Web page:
Terhune v. State of California

Filing 31

FINDINGS and RECOMMENDATION to Deny Petition for Writ of Habeas Corpus 1 , signed by Magistrate Judge Jennifer L. Thurston on 5/26/17: 21-Day Objection Deadline. (Hellings, J)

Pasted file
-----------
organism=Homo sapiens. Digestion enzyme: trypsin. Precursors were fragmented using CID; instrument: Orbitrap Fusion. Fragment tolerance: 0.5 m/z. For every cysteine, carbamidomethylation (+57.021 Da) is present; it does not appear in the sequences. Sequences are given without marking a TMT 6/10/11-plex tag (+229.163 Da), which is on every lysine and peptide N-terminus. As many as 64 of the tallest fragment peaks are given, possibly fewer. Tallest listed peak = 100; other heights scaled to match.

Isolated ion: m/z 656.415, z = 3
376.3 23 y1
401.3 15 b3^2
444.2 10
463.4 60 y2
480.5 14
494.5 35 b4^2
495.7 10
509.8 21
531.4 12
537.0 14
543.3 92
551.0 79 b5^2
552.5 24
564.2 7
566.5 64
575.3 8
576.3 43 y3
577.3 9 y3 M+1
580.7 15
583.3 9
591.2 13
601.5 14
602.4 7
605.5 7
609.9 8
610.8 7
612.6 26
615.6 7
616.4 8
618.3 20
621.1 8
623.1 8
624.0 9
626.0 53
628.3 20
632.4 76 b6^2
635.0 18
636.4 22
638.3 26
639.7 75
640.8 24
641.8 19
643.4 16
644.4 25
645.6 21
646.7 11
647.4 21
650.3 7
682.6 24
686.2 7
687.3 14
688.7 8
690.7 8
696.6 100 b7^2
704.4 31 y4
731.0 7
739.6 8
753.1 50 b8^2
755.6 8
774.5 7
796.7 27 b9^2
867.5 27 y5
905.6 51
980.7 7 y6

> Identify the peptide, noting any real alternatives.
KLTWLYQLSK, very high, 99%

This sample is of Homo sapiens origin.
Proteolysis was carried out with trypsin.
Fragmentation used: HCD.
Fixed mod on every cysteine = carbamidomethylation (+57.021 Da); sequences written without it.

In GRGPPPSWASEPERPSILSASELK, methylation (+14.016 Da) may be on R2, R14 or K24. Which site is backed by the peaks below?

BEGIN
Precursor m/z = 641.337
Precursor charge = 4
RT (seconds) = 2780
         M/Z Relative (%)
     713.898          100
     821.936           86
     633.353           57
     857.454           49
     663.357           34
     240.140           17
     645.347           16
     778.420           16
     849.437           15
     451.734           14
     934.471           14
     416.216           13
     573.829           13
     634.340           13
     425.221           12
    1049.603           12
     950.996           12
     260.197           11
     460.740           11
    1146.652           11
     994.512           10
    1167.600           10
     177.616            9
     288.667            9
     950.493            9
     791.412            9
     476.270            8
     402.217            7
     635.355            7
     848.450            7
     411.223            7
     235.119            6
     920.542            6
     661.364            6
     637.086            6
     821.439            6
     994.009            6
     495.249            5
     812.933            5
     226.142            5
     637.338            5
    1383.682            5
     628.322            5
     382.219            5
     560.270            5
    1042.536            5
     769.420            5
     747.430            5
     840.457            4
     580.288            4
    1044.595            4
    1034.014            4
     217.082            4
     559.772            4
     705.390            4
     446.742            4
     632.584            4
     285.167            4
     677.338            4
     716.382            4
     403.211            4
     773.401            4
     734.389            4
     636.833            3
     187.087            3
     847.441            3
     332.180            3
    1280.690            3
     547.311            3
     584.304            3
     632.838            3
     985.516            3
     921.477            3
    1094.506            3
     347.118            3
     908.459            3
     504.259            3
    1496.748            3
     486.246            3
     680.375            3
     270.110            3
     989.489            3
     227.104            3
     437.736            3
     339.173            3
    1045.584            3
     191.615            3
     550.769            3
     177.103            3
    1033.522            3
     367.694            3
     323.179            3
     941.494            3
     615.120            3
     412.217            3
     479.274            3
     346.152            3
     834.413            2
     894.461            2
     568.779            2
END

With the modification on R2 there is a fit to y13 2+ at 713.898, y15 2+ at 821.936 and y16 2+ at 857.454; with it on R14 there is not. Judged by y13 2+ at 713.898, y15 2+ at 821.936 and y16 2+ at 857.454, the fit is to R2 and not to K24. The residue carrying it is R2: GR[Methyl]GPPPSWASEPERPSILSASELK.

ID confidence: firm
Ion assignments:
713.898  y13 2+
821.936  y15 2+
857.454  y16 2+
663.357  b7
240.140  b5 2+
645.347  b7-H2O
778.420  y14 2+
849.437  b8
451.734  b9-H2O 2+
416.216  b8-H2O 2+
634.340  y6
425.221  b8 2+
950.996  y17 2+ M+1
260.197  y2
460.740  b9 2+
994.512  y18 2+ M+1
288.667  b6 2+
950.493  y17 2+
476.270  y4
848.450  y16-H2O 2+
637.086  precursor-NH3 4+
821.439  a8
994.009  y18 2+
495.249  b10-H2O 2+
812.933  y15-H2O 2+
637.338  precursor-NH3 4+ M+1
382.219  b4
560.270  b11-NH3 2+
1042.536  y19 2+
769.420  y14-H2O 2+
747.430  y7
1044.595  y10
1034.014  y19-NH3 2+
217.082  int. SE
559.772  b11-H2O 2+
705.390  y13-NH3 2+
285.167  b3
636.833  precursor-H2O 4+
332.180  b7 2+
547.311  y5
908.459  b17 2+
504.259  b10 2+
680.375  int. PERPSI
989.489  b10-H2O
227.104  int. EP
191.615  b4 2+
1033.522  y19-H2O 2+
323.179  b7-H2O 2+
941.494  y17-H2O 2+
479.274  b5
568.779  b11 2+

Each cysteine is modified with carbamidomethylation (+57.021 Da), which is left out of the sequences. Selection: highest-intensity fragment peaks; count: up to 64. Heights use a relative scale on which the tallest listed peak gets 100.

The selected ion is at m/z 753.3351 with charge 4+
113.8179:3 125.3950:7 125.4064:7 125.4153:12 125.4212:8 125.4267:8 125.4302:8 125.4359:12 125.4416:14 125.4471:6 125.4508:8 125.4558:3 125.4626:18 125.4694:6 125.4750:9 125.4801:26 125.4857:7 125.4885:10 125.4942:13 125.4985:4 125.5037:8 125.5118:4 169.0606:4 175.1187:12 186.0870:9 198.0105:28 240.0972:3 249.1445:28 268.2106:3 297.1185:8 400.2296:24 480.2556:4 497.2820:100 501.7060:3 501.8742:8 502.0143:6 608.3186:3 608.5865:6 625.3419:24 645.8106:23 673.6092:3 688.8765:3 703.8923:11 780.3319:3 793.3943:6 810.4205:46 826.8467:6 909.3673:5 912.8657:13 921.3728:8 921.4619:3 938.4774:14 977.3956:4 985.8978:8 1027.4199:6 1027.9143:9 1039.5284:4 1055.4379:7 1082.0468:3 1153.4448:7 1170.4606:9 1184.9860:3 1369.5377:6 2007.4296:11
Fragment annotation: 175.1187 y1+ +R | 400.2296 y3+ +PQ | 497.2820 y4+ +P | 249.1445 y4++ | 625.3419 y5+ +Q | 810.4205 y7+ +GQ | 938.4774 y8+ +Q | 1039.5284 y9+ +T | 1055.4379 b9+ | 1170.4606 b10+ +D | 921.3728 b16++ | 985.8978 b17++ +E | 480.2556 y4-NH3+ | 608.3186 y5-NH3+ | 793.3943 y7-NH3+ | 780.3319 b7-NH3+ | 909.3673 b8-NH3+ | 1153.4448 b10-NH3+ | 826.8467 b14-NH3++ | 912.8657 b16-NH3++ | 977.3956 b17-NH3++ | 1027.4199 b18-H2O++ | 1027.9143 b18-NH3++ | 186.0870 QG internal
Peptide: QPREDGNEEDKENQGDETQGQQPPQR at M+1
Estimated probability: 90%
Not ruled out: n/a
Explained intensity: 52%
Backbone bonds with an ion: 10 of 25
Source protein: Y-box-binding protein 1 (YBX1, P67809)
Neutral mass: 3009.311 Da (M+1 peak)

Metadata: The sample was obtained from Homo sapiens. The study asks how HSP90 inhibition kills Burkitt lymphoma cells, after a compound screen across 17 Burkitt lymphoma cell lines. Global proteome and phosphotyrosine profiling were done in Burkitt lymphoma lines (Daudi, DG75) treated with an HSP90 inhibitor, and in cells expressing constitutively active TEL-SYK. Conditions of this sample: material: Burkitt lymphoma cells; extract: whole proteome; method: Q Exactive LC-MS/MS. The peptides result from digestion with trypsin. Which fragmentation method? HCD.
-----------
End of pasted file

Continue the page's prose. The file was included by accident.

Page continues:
Download PDF